Liberal fantasies vanish in a moment of crisis. While the tumor of apartheid is gone, the disease of violence continues. “It happens every day, every hour, every minute, he tells himself, in every quarter of the country… Not human evil, just a vast circulatory system, to whose workings pity and terror are irrelevant.” Pity, justice, mercy: illusions bred in the blindness of comfort. The new world will be car-jackings and Communications departments, random violence and political correctness. No Wordsworth, no Byron. Countryside and university alike fall into chaos while David Lurie stands alone, the unsympathetic remnant of a vanished civilization.
Despite the realistic shell of Disgrace, Coetzee is not finally interested in social commentary. His melodramatic view of South African life serves to heighten our sense of David Lurie’s alienation. The savages are not to blame for the downfall of civilization; darkest Africa is not to blame; the corruption lies inside ourselves. There is a trick here, akin to one of Coetzee’s best works, Waiting for the Barbarians. In that book, the much-feared barbarians never materialize; the fear of barbarians, we realize, is a projection of our own savage natures. Likewise, the blank landscape of Disgrace reflects the emptiness of its central character. David Lurie takes his place in a long tradition stretching back to Dostoyevsky and beyond, of characters enfeebled by their own self-conscious belatedness. If his students know too little, Lurie knows too much.
Early on in Disgrace we learn that “for as long as he can remember, the harmonies of The Prelude have echoed within him.” But only the dark aspects of The Prelude echo in Lurie: the imagination unable to connect with anything outside of itself. Lurie discusses with his class a passage from The Prelude, in which Wordsworth, seeing Mont Blanc for the first time, grieves “To have a soulless image on the eye/ That had usurped a living thought.” As the book progresses, the “soulless” world usurps Lurie’s exhausted perception more and more. History enroaches upon his comforts. His house is intruded upon, his daughter. But in the rough justice of Coetzee, he is only paying for his solipsism. The novel is structured around two rapes: the rape of his daughter by a gang of black men, and his own “rape” of Melanie Issacs, his student. He acknowledges the element of coercion after one encounter with Melanie: “Not rape, not quite that, but undesired nonetheless, undesired to the core… As though she had decided to go slack… So that everything to her might be done, as it were, far away.” His self-absorption brings to mind what Coetzee said about South Africa in his Jerusalem speech: “At the heart of the unfreedom of the hereditary masters of South Africa is a failure of love.”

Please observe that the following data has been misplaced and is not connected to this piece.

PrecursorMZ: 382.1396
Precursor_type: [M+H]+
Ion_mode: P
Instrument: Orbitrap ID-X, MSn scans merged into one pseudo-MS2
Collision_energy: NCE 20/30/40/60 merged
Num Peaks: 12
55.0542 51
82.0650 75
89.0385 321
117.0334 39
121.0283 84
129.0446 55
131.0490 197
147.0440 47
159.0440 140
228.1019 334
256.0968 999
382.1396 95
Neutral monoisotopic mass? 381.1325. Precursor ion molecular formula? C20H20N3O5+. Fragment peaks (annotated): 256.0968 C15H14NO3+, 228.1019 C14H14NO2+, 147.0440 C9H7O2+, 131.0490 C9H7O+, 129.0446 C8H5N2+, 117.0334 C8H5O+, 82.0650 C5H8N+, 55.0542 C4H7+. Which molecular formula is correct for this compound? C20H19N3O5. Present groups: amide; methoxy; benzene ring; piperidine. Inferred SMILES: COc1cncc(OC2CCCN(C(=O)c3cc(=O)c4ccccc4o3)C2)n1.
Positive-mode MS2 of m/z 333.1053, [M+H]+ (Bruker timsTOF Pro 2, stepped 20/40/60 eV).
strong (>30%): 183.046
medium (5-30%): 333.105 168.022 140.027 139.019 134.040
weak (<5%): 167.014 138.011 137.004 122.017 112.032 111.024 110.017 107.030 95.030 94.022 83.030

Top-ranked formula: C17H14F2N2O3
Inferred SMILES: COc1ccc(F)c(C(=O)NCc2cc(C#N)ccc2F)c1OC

There is a price to be paid for this failure to love. In the case of Lurie, he must see his daughter impregnated by a rapist. In an essay on the apartheid theorist Geoffrey Cronje, Coetzee has suggested that the fear of (and the desire for) miscegenation was a key element of apartheid. The mixing of blood “is the end of things kept apart at every level: sexual, social, conceptual. The breakdown of the system, the breakdown of repression, threatens the self.” David Lurie is not a racist, but he practices his own personal kind of apartheid: he keeps apart. Over the course of the novel he must renounce all his distinctions, all his markers of identity. Even though Lucy knows that her rapists might come back, she refuses to prosecute them or leave the farm. Her father wants justice, but she only wants to fit in. Even if it means she must bear a child of a rapist, even if she must marry the man who had been her servant, Petrus, the sly, acquisitive farmhand. Petrus offers her protection, but in exchange she must turn over the rights to her land.
 
“Perhaps that is what I must learn to accept. To start at ground level. With nothing. Not with nothing but. With nothing. No cards, no weapons, no property, no rights, no dignity.”
“Like a dog?”
“Yes, like a dog.”